Unconditional Surrender of Fort Donelson created jubilation throughout the North and silence in Dixie. It was the North's first major victory of the Civil War, opening the way into the very heart of the Confederacy.
Days earlier Grant's plan to capture Forts Henry and Heiman on the Tennessee River succeeded. Upon taking possession of the forts the Union army stepped out briskly as Grant focuses his sights on Fort Donelson.
February 14th, 1862 dawned cold and quiet. Early in the afternoon a furious roar broke the stillness. Foote's Union gunboats arrived at Fort Donelson and began exchanging "iron valentines" with the Confederate heavy artillery. The gunboats suffered such damage that the decks became slippery with blood. The strong artillery bombardment from the Cumberland River bluff crippled the ironclads forcing them to retreat.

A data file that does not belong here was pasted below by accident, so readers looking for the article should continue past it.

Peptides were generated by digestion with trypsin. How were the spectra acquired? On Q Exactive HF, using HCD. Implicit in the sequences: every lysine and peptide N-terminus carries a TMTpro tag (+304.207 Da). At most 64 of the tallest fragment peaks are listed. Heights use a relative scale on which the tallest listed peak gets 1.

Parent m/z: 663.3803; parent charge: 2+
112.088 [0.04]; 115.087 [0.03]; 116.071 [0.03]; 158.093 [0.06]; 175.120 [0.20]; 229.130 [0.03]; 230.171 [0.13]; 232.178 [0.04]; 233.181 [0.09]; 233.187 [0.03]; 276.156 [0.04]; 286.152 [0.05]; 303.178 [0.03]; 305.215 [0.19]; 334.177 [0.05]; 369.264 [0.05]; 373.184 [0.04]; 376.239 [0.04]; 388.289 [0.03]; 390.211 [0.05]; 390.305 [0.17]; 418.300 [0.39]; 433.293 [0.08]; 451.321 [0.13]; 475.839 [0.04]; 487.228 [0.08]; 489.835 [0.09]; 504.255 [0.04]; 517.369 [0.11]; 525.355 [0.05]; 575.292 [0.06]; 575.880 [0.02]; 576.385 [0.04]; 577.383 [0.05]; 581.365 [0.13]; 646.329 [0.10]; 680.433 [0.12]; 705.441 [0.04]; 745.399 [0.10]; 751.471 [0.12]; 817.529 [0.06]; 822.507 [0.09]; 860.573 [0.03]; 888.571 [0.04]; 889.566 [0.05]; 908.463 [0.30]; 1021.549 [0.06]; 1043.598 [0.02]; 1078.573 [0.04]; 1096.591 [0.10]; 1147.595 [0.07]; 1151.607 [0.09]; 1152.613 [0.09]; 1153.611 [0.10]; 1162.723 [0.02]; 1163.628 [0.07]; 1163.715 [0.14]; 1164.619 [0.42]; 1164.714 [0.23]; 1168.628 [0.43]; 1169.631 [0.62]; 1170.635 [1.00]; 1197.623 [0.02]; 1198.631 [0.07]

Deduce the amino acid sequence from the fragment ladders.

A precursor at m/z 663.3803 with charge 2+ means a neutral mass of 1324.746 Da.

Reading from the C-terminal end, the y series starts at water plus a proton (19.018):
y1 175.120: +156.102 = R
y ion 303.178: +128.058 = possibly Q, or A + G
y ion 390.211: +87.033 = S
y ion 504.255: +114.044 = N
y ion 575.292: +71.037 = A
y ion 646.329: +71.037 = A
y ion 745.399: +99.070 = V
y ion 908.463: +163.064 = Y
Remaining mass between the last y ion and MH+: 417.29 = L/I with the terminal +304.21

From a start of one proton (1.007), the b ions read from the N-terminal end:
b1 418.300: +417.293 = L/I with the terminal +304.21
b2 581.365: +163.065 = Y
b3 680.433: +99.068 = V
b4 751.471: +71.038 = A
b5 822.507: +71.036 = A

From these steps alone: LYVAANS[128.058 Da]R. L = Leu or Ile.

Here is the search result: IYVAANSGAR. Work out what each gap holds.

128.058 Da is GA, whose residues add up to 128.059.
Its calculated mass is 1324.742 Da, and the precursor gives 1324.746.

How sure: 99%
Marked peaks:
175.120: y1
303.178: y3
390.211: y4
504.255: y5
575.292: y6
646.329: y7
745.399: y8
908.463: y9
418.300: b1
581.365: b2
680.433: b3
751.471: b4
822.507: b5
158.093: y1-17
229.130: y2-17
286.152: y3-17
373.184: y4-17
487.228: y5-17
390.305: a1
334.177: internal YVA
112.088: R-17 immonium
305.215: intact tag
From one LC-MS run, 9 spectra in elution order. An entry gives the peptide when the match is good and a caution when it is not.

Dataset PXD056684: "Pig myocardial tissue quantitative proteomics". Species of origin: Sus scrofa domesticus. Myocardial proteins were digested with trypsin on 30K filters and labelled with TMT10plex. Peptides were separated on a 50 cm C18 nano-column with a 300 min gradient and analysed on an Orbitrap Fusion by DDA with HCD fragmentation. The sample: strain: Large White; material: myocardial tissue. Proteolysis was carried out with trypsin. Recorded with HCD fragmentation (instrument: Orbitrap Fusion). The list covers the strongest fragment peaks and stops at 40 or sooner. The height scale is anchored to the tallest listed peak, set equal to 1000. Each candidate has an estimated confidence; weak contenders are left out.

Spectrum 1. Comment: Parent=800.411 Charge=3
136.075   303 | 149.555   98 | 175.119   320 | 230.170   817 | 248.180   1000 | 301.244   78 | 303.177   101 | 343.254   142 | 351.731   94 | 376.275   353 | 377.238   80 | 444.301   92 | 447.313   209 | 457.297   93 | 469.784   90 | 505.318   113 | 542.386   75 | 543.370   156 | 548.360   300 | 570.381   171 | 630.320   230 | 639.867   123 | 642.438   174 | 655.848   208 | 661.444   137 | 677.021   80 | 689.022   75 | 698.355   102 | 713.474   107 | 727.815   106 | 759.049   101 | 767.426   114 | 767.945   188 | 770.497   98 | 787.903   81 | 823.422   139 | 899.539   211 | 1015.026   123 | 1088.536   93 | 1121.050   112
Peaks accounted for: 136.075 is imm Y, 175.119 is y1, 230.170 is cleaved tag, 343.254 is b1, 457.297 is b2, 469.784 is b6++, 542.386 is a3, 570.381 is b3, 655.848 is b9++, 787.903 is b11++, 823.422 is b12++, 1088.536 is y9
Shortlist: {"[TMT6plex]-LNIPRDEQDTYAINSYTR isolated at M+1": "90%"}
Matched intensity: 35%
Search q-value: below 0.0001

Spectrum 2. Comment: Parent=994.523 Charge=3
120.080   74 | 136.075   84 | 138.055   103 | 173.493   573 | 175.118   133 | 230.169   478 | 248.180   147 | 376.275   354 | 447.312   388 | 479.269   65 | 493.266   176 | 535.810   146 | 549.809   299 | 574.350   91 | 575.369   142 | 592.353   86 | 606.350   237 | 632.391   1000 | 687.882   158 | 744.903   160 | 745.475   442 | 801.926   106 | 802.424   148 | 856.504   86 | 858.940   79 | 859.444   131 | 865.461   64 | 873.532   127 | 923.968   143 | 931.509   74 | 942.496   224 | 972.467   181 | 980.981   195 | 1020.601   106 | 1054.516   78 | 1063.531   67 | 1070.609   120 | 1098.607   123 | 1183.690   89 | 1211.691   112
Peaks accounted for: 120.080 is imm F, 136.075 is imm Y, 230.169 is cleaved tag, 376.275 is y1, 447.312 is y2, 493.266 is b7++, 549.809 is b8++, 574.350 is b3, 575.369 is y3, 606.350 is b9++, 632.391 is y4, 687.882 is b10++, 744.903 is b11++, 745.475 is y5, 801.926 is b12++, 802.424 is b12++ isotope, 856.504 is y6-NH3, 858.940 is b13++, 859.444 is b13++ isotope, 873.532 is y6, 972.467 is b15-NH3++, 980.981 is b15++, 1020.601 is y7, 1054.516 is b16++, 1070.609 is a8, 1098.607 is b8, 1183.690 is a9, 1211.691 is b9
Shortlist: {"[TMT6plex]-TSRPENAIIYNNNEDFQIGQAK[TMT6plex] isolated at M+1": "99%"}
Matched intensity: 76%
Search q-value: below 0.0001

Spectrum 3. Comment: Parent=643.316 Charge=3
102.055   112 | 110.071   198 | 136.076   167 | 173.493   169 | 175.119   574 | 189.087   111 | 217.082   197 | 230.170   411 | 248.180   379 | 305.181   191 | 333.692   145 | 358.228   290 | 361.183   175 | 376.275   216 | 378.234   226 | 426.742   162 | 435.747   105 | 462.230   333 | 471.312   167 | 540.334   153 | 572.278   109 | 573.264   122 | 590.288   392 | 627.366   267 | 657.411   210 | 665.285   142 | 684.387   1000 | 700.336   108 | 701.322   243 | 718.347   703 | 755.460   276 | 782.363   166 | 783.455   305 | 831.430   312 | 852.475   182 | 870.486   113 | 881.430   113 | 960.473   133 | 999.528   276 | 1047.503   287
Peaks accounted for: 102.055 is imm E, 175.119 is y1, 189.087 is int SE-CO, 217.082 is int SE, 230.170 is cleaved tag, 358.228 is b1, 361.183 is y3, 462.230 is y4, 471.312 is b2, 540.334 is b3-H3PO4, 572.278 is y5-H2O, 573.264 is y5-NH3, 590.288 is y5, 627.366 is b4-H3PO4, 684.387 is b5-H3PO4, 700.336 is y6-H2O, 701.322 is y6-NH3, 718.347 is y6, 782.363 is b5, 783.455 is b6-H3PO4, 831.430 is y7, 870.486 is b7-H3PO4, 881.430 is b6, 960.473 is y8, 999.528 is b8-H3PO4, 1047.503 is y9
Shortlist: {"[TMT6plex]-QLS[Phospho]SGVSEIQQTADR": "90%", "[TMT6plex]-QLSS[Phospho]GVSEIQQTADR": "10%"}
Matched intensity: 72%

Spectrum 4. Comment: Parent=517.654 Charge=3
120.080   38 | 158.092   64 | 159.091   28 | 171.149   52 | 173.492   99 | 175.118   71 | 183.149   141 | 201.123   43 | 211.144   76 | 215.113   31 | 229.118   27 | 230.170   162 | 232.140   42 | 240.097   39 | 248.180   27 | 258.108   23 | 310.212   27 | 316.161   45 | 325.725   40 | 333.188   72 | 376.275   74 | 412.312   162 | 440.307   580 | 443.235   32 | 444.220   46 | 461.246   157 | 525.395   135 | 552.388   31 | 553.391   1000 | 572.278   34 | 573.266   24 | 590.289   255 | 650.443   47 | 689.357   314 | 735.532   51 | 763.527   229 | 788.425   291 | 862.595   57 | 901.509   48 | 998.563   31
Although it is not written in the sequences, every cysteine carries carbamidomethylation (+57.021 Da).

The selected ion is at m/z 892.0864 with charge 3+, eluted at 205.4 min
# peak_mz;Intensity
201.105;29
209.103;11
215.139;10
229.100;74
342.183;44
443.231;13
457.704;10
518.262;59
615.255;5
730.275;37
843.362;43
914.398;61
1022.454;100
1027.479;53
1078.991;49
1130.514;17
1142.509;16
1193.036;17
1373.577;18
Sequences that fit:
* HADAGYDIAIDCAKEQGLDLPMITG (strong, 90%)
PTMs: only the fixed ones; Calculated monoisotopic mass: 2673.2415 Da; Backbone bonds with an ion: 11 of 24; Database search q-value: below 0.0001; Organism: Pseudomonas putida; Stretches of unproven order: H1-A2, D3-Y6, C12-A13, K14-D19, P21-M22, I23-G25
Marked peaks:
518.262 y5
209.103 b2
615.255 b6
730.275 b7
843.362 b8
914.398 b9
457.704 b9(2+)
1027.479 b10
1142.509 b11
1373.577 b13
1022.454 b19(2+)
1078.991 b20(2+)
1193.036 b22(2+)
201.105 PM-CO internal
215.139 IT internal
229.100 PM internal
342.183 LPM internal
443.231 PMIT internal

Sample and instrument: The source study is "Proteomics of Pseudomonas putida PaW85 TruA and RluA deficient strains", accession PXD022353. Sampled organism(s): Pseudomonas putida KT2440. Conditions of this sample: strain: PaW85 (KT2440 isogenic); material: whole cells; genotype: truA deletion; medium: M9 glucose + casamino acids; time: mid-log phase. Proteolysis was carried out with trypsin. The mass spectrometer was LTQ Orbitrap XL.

At daybreak the following morning, on a snow covered battleground, Southern forces launched a vigorous attack but failed to escape the clutches of Grants army. On February 16th General Buckner felt compelled to accept Grants ultimatum, "No terms except an unconditional and immediate surrender can be accepted." The gate was open for a Union invasion into the Confederate Heartland.